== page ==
Review Article Creative Commons, CC-BY
Characterization of Atherosclerotic Plaques by NIRS-IVUS System
*Corresponding author: Leone Simona, Department of Chemistry, Università dell’Aquila, Italy.
Received: June 28, 2019; Published: July 11, 2019
Nowadays, the pathologies of the cardiovascular system represent the main cause of mortality in our country: about 45% of all deaths are, in fact, attributable to cardiovascular diseases. In particular, of the 250,000 cases of annual death due to cardiovascular diseases, two-thirds are attributable to coronary heart disease. Atherosclerosis is the vascular pathology with the greatest clinical impact because it is responsible for myocardial infarction and cerebrovascular accidents that represent the main cause of death and morbidity in industrialized countries. Coronary atherosclerosis is a multifactorial pathology that, to become clinically manifest, requires the formation of a fibro-lipid plaque inside the wall of an artery that reduces blood flow; it is a dynamic degenerative disease that can have a sudden transition from a chronic condition to clinical instability following a process of plaque rupture and thrombotic overlap. The primary objective of the research remains the early identification of the lesion at risk of instability in order to prevent the clinical event. This lesion on the path of instability is described as a “vulnerable plaque”, i.e. a lesion with a high probability of becoming responsible for an acute event in the future.
The desire to identify and treat vulnerable plaques before major adverse events stimulated the development of invasive and non-invasive high-resolution imaging techniques.
Carotid ultrasonography was the first technique used to identify asymptomatic subjects a critical subclinical pathology or very early alterations, such as an abnormal thickening of the intimate and medium coats. Over the years these simpler techniques have been accompanied by other more complex methods such as computerized multi-layer tomography (MSCT), magnetic resonance imaging (MRI) or other invasive evaluations, such as angiography, intracoronary ultrasound (IVUS, Intravascular Ultrasound), optical coherence tomography (OCT), to capture even the finest characteristics of atherosclerotic plaques and try to assess the risk of progression or instability more precisely. A critical analysis of these different diagnostic methods is appropriate as these are techniques useful for identifying patients with high atherosclerotic load or instruments aimed at identifying plaques at greater risk of rupture and therefore cause of acute coronary events [1,4].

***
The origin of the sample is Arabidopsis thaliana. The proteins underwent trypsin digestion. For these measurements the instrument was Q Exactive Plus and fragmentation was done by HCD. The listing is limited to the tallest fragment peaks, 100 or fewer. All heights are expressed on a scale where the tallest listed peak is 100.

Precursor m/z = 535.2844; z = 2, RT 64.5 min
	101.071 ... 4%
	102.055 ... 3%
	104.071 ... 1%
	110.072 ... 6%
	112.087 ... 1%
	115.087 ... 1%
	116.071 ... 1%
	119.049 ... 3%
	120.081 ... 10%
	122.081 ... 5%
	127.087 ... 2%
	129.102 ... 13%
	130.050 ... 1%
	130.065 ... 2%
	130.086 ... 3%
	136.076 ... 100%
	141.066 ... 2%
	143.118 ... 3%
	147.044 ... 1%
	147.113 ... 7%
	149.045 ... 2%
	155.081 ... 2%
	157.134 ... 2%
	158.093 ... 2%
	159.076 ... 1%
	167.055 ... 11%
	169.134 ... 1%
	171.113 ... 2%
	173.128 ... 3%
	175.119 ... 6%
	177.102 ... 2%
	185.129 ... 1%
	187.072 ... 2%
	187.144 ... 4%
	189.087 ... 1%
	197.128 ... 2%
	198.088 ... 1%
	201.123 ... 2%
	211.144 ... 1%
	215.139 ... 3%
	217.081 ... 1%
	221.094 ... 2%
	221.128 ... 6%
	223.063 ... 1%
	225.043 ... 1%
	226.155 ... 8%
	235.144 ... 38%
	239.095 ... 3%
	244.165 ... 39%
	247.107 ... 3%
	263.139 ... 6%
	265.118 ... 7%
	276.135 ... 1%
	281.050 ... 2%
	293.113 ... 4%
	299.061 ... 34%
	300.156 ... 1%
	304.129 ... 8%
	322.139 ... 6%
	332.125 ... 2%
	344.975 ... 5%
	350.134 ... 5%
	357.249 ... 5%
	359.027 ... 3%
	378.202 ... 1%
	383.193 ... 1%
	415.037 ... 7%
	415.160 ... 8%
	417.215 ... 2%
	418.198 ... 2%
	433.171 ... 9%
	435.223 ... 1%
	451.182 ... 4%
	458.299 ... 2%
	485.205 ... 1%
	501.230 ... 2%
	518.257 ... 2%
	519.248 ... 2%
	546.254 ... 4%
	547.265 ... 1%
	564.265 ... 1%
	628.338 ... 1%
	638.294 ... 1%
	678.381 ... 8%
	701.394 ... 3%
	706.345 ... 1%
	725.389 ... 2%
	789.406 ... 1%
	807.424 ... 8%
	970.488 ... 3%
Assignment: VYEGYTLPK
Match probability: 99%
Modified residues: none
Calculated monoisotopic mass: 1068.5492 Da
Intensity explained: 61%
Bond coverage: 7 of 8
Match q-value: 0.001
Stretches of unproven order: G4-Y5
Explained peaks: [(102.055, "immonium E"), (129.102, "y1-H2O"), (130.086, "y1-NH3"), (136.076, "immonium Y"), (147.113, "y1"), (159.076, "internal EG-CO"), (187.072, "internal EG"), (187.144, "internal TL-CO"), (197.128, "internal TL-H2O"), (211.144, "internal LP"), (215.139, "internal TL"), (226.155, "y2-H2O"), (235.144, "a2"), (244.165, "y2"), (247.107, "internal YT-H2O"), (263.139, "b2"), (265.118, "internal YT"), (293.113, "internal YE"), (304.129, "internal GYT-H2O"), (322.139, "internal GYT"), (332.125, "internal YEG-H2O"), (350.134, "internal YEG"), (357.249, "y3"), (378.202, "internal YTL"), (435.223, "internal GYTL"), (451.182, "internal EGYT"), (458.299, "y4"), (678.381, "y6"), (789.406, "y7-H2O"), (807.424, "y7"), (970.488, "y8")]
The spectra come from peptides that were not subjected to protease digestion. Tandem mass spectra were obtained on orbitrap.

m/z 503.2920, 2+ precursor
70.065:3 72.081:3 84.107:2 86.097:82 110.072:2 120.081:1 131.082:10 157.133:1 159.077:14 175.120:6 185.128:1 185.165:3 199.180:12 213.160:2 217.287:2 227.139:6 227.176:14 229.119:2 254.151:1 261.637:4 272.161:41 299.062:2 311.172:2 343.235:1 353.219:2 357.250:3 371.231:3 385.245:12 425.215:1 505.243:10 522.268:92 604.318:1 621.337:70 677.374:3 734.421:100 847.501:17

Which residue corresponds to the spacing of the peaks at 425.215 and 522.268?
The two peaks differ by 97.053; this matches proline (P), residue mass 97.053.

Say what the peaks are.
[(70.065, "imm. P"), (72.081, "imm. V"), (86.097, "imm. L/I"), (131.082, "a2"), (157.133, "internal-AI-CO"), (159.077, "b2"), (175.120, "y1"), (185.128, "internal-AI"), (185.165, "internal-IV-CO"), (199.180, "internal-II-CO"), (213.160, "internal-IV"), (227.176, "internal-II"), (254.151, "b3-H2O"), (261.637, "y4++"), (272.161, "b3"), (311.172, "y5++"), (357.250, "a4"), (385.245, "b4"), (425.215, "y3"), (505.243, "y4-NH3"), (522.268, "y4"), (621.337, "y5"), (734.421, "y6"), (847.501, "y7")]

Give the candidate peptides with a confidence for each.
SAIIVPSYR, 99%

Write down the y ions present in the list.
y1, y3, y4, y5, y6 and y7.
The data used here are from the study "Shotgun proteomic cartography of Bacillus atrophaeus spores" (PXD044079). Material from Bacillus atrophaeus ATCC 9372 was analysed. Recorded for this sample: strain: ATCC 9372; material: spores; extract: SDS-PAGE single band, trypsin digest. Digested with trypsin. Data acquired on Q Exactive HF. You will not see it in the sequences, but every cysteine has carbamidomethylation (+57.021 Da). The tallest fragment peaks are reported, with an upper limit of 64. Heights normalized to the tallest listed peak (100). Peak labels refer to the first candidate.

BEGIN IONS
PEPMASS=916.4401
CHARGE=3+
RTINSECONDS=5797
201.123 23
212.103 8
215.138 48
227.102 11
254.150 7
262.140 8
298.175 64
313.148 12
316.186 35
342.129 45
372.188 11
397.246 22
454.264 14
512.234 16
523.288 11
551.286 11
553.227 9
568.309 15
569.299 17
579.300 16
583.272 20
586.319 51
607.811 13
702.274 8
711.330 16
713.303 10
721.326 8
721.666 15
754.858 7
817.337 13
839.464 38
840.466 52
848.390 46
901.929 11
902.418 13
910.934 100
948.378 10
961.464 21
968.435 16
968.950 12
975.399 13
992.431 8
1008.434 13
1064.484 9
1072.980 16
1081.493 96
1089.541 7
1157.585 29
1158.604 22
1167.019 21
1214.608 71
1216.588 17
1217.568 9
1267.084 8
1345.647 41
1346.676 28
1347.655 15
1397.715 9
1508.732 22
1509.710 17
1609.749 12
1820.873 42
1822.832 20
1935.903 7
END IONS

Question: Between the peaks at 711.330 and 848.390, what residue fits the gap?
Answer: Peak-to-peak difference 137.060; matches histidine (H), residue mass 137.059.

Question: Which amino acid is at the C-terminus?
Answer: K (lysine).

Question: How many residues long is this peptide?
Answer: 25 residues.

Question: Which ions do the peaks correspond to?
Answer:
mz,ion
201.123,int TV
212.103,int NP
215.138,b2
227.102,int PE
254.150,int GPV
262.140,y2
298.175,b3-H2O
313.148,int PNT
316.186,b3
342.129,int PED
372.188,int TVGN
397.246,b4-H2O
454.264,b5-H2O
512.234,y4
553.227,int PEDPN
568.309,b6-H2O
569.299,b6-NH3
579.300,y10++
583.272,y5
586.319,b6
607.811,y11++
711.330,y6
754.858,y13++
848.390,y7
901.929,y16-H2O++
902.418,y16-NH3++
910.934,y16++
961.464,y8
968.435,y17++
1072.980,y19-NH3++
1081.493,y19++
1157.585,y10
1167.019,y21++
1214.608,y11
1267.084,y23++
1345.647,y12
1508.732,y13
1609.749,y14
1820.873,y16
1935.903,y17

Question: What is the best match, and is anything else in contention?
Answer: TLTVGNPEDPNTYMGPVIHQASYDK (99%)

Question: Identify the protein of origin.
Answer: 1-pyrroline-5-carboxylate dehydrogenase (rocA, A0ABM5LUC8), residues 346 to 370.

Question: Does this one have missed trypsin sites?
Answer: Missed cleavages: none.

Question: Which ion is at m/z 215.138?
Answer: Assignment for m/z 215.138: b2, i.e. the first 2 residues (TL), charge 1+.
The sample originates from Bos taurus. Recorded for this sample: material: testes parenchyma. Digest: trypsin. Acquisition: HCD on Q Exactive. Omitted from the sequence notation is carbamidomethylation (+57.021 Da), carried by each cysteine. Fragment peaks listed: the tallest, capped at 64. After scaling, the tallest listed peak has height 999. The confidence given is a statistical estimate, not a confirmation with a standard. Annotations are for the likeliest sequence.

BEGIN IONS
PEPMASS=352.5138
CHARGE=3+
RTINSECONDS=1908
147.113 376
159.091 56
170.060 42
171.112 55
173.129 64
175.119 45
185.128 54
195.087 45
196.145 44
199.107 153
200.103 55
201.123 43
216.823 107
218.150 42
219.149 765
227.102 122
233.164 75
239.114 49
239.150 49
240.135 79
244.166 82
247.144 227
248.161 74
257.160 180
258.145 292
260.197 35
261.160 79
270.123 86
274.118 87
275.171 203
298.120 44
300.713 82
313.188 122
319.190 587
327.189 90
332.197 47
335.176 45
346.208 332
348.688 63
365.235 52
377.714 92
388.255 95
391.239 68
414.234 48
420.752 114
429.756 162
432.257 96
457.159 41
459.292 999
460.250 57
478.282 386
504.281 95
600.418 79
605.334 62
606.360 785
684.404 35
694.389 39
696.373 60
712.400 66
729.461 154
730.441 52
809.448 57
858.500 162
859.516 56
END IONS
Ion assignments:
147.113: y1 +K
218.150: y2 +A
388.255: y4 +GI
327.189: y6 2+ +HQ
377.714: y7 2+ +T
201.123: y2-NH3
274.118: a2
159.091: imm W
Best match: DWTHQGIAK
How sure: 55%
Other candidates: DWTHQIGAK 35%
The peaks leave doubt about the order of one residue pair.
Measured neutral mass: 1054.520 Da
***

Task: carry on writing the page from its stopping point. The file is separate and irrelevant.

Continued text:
To date, no imaging technique can accurately identify the risk of plaque rupture. It is therefore essential to develop alternative imaging techniques capable of obtaining a correct typing of the atherosclerotic plaque to identify the «vulnerable», with a high risk of breakage
In several studies it was analyzed the possibility of using near-infrared spectroscopy (NIRS, Near Infrared Spectroscopy), a routine technique used in physics to determine the chemical composition of substances, to identify the chemical components of coronary plates as a means to evaluate their vulnerability. The goal of intracoronary NIR spectroscopy is to produce a “chemogram” of the artery wall that will serve as a vulnerability index. Studies conducted by different groups have definitively documented that, in the absence of difficulties posed by cardiac movement and the presence of blood, NIR spectroscopy, can accurately identify the important characteristics of atherosclerotic plaques suspected of representing plaque vulnerability [5,7].
In 2009, Waxman et al.  conducted the first human studies to test the safety and efficacy of NIRS spectroscopy in the detection of coronary plaques with lipid core.
NIR spectroscopy applied to the coronary arteries is a promising diagnostic imaging modality that plays a key role in interventional cardiology practice, allowing a better and early diagnosis of coronary diseases. The identification of the composition is important because the coronary arteries can contain plaques with lipid core that can lead to heart attacks and complications in stenting procedures.